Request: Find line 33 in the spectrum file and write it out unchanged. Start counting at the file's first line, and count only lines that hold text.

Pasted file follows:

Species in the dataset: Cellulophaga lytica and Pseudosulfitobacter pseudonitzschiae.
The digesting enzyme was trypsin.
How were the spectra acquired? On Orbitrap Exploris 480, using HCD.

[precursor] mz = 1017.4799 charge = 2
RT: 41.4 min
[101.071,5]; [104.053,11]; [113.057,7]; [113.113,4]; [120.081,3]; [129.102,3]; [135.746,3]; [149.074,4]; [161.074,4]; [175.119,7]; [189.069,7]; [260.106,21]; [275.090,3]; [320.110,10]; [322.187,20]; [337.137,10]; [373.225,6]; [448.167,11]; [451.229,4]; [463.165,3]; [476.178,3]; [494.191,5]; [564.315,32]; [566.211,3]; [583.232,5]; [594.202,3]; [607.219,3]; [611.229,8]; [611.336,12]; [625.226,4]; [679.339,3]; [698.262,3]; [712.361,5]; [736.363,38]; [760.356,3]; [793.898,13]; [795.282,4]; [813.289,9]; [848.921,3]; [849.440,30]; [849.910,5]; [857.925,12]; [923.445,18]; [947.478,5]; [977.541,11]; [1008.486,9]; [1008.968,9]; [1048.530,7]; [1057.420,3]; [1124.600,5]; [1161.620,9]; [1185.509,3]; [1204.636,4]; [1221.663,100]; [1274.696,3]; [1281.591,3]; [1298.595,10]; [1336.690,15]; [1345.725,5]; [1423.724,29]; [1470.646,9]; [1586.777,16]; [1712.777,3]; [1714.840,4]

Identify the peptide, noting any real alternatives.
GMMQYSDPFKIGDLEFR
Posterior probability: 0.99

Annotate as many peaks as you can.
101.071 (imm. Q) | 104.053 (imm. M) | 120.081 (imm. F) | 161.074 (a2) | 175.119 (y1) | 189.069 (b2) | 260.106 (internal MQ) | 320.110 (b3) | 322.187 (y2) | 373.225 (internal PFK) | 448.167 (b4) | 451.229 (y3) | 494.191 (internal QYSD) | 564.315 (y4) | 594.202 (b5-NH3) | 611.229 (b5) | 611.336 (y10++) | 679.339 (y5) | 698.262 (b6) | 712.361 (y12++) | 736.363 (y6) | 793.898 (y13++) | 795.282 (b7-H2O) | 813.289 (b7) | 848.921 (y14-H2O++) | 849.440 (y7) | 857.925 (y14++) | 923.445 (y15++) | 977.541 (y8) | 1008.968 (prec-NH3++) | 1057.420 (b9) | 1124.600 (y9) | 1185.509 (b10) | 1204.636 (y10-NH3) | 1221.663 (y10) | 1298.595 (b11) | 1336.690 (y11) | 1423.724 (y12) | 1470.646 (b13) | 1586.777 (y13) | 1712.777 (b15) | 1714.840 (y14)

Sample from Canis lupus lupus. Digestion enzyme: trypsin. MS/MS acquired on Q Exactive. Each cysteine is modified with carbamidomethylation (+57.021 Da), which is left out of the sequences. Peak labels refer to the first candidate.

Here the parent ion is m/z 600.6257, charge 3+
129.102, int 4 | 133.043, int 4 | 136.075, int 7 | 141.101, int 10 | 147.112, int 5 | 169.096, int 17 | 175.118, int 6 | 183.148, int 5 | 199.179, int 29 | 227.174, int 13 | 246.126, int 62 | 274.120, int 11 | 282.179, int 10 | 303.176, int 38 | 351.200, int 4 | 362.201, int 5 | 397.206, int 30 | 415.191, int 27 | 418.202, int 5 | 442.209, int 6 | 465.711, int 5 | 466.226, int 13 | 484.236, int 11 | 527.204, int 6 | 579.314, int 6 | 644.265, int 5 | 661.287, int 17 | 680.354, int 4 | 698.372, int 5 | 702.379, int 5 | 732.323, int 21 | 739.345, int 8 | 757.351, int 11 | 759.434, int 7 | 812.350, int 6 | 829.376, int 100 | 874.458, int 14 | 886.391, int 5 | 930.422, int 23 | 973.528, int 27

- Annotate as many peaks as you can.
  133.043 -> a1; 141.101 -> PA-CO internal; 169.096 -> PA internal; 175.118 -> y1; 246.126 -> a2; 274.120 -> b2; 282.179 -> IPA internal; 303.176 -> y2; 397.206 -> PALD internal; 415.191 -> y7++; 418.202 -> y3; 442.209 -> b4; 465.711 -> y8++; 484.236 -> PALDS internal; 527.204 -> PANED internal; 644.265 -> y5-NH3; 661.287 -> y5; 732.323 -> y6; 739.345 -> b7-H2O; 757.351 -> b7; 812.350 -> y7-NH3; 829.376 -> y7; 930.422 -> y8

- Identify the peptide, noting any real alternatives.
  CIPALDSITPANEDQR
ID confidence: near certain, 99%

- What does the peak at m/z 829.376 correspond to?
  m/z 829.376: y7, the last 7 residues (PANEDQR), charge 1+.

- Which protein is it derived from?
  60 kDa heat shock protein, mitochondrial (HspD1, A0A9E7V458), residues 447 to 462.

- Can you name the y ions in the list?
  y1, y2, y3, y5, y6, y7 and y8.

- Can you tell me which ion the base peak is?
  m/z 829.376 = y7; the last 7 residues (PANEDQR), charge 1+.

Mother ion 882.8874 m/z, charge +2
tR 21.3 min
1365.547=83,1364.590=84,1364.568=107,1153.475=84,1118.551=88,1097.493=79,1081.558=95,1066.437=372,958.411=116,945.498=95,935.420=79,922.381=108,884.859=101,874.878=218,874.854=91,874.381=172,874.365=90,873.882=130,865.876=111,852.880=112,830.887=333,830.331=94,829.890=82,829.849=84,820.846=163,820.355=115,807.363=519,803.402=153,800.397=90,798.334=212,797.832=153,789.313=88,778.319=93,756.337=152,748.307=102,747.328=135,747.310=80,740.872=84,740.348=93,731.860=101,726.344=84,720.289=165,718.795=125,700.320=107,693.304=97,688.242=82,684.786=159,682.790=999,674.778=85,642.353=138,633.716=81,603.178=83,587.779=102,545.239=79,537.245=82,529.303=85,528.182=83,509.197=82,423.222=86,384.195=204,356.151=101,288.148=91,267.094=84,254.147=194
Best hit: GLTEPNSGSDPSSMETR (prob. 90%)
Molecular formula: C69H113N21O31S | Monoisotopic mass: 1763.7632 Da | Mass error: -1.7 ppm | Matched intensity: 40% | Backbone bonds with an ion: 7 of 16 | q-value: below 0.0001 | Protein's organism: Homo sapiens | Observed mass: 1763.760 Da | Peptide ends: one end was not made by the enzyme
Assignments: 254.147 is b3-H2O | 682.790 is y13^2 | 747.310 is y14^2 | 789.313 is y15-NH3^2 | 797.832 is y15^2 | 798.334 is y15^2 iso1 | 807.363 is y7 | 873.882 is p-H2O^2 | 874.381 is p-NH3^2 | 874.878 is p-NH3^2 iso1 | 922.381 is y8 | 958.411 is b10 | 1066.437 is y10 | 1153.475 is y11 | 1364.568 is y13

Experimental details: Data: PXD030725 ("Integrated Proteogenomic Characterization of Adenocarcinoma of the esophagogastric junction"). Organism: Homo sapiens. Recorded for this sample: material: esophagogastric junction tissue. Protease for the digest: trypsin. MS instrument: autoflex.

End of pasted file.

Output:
Assignments: 254.147 is b3-H2O | 682.790 is y13^2 | 747.310 is y14^2 | 789.313 is y15-NH3^2 | 797.832 is y15^2 | 798.334 is y15^2 iso1 | 807.363 is y7 | 873.882 is p-H2O^2 | 874.381 is p-NH3^2 | 874.878 is p-NH3^2 iso1 | 922.381 is y8 | 958.411 is b10 | 1066.437 is y10 | 1153.475 is y11 | 1364.568 is y13